Why Brexit endangers the British National Health Service

American actor Rob Delaney has experienced both the private American health care system and the British government-run National Health Service (NHS) and says that there is no comparison. He describes the NHSas “the pinnacle of human achievement”. He says that it would be crazy to vote for Boris Johnson and the Conservatives because after they get Brexit they would break up and sell the NHS to the private sector as the price of getting a trade deal with the US to make up for the losses of no longer being part of the EU.

The American actor, who is a vocal supporter of Labour, compared the experiences of being treated by the US private healthcare system when he was in a car accident when he was 25 with the “extraordinary care” his son Henry received from the NHS when he was diagnosed with a brain tumour before he died.

In the video, he asks British voters to imagine him as a “ghost of Christmas future” and as someone who has experienced a private healthcare system in the US, but who has “also experienced the wonderful NHS here, which even in its underfunded state is still so vastly superior”.

He added: “You don’t want what I grew up with.”

I enjoy the British TV series Doc Martin about a brilliant but gruff and acerbic vascular surgeon with zero social skills and lousy bedside manner who develops a blood phobia and has to give up his London practice and move to a picturesque coastal village to be the sole general practitioner there.

What I marvel at is that his ‘surgery’ consists of just two rooms in the small house in which he lives, his own examining room and a waiting room with a receptionist. That’s it. This is because there is no vast billing and insurance system to deal with. The doctor sees patients, gives them prescriptions and/or orders tests, and that’s it.

It is just as it should be, unlike the nightmare that exists in the US where patients are expected to know the fine points of their health insurance plans and even then are often blindsided with huge bills.


  1. Matt G says

    Amazing, isn’t it, how many “no-brainers” have become “brainers” in the Trump/Brexit era…?

  2. lorn says

    In the 80s I used to live down the street from a doctor in Virginia who retired because medicine had changed over the years.

    I used to do odd jobs, like hanging shelves for his medical books, and we would drink coffee and talk. I think hr just liked having somebody to talk with. He related that when he started out, I assume in the 40s, started with a freshly printed medical license, an untrained secretary/receptionist, a shingle, and the instruments in his bag. He was in control over which patients he saw, treatments offered, work hours, billing, and how the office was run.

    He said it changed slowly at first. Little things. More records kept. More paperwork filed with insurance. After a bit he had to hire a file clerk. Then it was getting everything approved with insurance and he spent more time on the phone. Eventually the secretary/receptionist job got to be too much. So he had to hire help to handle phone calls and field inquiries from drug reps and insurance companies. He was s[ending more and more of his time talking to insurance company representatives. Often talking medically untrained representatives step-by-step through treatment plans. He had to add a file room and an administrative office. He had to see more patients to cover the overhead so each got less time.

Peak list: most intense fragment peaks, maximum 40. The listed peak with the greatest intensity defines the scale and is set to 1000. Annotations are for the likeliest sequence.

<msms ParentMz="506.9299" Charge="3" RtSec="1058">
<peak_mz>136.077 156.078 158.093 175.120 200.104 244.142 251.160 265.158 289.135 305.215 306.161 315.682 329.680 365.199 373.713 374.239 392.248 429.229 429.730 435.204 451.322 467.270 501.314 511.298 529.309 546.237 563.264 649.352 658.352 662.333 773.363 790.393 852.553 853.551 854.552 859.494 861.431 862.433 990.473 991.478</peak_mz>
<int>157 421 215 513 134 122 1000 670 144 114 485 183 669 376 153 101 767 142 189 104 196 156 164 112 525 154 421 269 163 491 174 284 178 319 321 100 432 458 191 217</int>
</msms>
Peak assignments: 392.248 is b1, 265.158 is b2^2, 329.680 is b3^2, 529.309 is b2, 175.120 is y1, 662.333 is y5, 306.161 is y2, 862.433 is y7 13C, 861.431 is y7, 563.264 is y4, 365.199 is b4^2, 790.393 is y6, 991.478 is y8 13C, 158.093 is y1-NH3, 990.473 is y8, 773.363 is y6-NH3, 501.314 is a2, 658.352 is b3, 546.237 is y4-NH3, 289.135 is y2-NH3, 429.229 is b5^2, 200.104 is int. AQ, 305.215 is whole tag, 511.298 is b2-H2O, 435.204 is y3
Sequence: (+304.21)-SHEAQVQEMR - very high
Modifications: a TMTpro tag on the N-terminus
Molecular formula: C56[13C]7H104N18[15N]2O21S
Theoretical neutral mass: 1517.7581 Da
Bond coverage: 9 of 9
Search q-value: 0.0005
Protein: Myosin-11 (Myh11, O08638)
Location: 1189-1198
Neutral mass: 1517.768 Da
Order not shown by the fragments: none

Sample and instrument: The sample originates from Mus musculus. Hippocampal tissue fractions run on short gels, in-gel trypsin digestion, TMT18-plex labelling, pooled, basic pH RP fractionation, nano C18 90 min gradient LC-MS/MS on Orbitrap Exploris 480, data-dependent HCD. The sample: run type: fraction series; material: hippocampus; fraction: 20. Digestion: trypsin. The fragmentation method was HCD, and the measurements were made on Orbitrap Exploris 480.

After a few years the administrative burden was so great that he accepted an offer to join a medical group. They shared administrative functions but it was under a non-practicing doctor who ran everything. At first this meant more patient time and the administration was lenient and hands-off. But after a few years the patient load was worse than it ever was and the administrator was telling him where to park and what to wear. And always pushing for him to see more patients, even as the administrator was seemingly more concerned with a new sports car and was spending ever more time on the golf course and country club.

    Eventually he burned out and retired simply because ‘medicine wasn’t fun any more’. He said it wasn’t about helping people. It had become all about business and, ultimately, money.

    The American healthcare system has been optimized to maximize profits. Getting, or keeping, people healthy is entirely secondary.

    I used to hang out with British ex-pat, a PhD chemist, who claimed he maintained his registration with the NHS for something like $70 a year. This was back in the 90s. He would fly to England once a year and get a checkup, prescriptions written, and any work done all in one go. Several time he went for surgery and stayed for the better part of a week. He hated dealing with the medical system in the US. His biggest complaints were the paperwork, multiple uncoordinated visits that wasted entire days at a time, and the costs. His take was that Brits enjoyed bitching about the NHS but, to a man, they loved the NHS. More so if they had encountered the US system.

    I wish we had an NHS.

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